Peter Jackson has formally moved away from the artistic act of directing, and into the business of creating synthetic movie “product.” “The Hobbit: An Unexpected Journey” is to cinema what “pink slime” is to food. Jackson’s unfathomable infatuation with a 48-frame-rate makes “The Hobbit” look like a bad HD soap opera. Has the once highly respected filmmaker has gone too far in the wrong direction to ever return to the potential he once held?
Doubtlessly feeling the pressure of carrying the weight of New Zealand’s version of Hollywood on his shoulders, Jackson has made a prequel movie — to his “Lord of the Rings” trilogy — that effectively negates their existence.
Martin Freeman gives an empathetic if misspent performance as Bilbo Baggins, a “burgler” hobbit chosen by the wizard Gandalf (reliably played by Ian McKellen) to accompany he and his ragtag band of dwarves on a journey to regain their mountain home. A terrible fire-breathing dragon drove them out, and still resides there. Enter an interchangeable parade of dwarf characters — roughly 14 — to make a mess of Bilbo’s cozy earth-sheltered home. An hour goes by before anything happens. Once on their journey, it’s the same old dog and pony show. A series of battles with Orcs and various chase scenes lead our vista-loving travelers to a brief stay-over in Rivendell to seek the advice of Galadriel (Cate Blanchett), Elrond (Hugo Weaving), and Saruman (Christopher Lee). Yawn. Audience eyes water uncontrollably behind 3D glasses. More yawning. Check your watch. Yawn again.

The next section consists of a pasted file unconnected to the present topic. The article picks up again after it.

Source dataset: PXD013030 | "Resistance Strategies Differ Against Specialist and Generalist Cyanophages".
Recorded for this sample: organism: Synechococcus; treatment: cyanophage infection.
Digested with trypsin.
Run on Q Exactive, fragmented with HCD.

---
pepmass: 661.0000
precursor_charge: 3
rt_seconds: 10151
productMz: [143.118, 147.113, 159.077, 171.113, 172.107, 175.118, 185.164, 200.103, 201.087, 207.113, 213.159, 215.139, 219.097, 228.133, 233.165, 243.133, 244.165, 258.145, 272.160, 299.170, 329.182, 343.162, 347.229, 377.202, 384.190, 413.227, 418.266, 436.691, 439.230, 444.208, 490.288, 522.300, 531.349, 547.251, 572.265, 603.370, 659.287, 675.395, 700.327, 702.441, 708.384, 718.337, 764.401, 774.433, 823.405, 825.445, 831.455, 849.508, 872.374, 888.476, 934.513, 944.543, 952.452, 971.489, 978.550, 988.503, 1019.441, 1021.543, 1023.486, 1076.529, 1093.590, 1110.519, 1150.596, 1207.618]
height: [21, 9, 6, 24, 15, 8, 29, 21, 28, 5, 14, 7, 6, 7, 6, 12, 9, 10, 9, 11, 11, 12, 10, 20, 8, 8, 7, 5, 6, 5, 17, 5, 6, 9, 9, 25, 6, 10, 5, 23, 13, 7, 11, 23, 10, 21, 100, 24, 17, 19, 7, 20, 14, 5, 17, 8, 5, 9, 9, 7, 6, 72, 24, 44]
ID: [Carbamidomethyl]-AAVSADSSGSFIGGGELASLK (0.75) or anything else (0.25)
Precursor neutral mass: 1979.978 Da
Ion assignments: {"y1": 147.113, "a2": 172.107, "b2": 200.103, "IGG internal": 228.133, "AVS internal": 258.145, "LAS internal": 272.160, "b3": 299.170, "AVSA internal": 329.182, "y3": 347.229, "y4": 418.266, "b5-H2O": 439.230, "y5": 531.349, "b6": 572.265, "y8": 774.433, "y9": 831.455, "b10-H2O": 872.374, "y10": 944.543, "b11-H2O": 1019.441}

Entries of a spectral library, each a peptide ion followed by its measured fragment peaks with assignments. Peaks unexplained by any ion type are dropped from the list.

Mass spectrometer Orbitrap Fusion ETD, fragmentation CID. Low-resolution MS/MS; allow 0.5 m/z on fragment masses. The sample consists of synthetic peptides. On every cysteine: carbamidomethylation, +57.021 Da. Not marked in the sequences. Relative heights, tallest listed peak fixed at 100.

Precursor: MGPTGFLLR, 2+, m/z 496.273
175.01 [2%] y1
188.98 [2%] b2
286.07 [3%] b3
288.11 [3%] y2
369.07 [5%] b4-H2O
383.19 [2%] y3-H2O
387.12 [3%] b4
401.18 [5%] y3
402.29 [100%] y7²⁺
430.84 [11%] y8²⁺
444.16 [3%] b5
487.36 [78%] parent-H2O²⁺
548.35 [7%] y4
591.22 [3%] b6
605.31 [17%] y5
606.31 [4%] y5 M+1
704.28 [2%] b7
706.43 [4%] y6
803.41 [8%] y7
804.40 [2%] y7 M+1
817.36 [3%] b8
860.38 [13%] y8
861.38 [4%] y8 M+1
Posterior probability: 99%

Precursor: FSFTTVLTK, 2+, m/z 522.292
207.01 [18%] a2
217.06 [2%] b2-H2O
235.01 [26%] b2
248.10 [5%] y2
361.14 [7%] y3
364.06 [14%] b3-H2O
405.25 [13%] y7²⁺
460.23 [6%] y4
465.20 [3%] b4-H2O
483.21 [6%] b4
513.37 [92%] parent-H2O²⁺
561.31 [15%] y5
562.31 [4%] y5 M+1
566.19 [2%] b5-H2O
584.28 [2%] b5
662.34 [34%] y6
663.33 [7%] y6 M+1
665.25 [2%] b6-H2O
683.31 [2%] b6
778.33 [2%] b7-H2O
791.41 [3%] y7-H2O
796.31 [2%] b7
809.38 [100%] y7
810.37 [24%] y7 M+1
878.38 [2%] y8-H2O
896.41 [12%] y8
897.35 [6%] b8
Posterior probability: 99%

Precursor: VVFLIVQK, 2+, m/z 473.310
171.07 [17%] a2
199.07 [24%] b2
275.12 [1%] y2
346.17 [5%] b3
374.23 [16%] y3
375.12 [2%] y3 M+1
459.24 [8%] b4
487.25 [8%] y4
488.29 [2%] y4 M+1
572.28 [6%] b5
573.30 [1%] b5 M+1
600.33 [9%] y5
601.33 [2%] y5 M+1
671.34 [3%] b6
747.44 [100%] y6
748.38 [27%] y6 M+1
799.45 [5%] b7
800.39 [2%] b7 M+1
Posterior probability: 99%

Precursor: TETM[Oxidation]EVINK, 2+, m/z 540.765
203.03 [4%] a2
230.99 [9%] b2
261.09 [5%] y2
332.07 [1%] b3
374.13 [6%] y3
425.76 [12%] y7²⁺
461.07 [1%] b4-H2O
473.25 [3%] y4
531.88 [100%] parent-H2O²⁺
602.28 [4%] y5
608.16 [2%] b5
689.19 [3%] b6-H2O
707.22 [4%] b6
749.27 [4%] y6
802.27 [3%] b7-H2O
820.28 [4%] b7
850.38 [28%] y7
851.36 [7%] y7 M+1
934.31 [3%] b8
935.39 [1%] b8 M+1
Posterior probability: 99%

The film’s big moment finally arrives when Bilbo comes face to face with Gollum (Andy Serkis) for the first time. Except that this Gollum turns out to be much crazier than the one represented in the “Lord of the Rings” films. This time around, Gollum is off the bat-shit scale of loopy. No more eating of fish. This Gollum wants human flesh. Most bizarre is the complete lack of meaning or context given for the “precious” gold ring that the burglar Bilbo makes off with.
In the mindset of a paying audience member, “The Hobbit: An Unexpected Journey” would be enough to insure that I not return for the final two installments if this atrocity. However, as a critic, I will no doubt be called upon to set aside the prejudice this first chapter has earned.
Rated PG-13. 166 mins.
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